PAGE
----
- Just like with a full set, we will start with a Client Intake and Analysis. Now, if this is a long time client our intake may be just a few seconds long, confirming the length and shape of the nails and assessing if there are any major issues. For a new rebalance client we want to take a bit longer, asking questions about the nails, what they are looking for as an end result, what they have on their nails currently and assessing if there are any major issues that need addressing (breakage, cracks, lifting, yellowing, greenies, etc.).
- Next we will sanitize our hands and begin the process of preparing the artificial nail for a rebalance.
- Shorten and reshape the nails
- Thin out the free edge back to the original thickness - it will be thicker after shortening due to the out-grown apex.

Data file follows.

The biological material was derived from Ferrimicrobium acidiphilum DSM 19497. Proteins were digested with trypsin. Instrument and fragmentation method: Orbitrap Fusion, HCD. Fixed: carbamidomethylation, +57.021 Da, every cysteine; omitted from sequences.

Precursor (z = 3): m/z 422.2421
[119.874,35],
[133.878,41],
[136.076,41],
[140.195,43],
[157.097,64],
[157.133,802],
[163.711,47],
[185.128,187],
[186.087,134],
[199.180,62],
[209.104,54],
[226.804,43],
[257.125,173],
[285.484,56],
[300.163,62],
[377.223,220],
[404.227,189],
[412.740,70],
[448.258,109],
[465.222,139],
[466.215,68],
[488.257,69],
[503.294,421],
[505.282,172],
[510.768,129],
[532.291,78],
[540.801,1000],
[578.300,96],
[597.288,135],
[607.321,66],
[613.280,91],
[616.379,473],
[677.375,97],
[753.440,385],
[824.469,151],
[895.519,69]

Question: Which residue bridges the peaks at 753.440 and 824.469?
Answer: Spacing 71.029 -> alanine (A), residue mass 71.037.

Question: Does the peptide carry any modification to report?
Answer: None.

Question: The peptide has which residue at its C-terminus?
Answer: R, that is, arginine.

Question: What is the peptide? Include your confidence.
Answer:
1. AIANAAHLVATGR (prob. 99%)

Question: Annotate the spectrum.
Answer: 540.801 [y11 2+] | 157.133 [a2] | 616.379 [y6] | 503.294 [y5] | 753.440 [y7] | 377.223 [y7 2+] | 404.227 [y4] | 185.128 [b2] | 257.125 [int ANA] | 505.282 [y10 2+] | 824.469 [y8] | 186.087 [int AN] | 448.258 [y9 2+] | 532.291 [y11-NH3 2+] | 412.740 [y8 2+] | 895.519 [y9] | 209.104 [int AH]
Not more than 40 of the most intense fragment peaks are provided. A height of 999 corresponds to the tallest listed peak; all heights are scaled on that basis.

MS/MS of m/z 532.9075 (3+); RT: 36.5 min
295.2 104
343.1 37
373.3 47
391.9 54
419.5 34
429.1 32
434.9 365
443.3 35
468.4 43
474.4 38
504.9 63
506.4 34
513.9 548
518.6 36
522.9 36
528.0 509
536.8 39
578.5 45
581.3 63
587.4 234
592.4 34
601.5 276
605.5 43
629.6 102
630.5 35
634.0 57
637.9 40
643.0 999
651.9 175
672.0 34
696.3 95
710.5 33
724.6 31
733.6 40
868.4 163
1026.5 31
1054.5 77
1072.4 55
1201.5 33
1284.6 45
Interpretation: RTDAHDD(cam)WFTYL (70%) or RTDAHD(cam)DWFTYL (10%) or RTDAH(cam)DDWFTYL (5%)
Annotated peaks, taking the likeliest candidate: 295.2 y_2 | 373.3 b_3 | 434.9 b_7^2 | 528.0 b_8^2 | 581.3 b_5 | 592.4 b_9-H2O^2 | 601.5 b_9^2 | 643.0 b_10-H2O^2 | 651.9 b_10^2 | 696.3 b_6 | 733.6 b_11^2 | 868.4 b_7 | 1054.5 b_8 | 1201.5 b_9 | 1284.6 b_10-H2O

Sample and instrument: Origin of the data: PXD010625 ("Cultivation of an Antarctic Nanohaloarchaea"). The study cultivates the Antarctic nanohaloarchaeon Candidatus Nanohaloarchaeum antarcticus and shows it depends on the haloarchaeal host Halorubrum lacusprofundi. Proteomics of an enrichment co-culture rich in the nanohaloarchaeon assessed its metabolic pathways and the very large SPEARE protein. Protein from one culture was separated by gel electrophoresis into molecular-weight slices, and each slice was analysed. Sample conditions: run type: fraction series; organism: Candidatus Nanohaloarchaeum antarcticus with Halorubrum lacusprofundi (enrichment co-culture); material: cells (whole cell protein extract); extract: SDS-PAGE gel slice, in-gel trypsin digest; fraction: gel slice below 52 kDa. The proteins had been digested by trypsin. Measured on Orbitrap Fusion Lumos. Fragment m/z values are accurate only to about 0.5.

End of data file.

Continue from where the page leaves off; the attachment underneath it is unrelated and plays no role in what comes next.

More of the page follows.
- File over the stress area and taper the sidewalls until flush to the natural nail.
- Prep all cracks for repair by thinning the area around the crack. Thin all the way to the root of the crack (which is usually down to the natural nail plate).
- Thin any areas of lifting until the separated product flakes away and a new seal is found.
- Thin product until it is flush with the natural nail and there are no areas of lifting visible. Avoid nipping or mechanical force when removing lifted areas – sliding the nipper under a lifted edge and pulling up leads to service breakdown. It can also pull up layers of the nail plate, which will weaken the foundation of the enhancement. Nipping can also lead to onycholysis, and perpetuate excessive filing to remove the ridge left behind. Proper nail care is of utmost importance. You must do everything you can to protect and preserve the integrity of the natural nail plate
- Review entire file prep to be sure remaining product is thin and even, and that there is no lifted material left.
Pictures from : http://www.nsinails.com/nail-labs/tricks-of-the-trade/rebalancing.html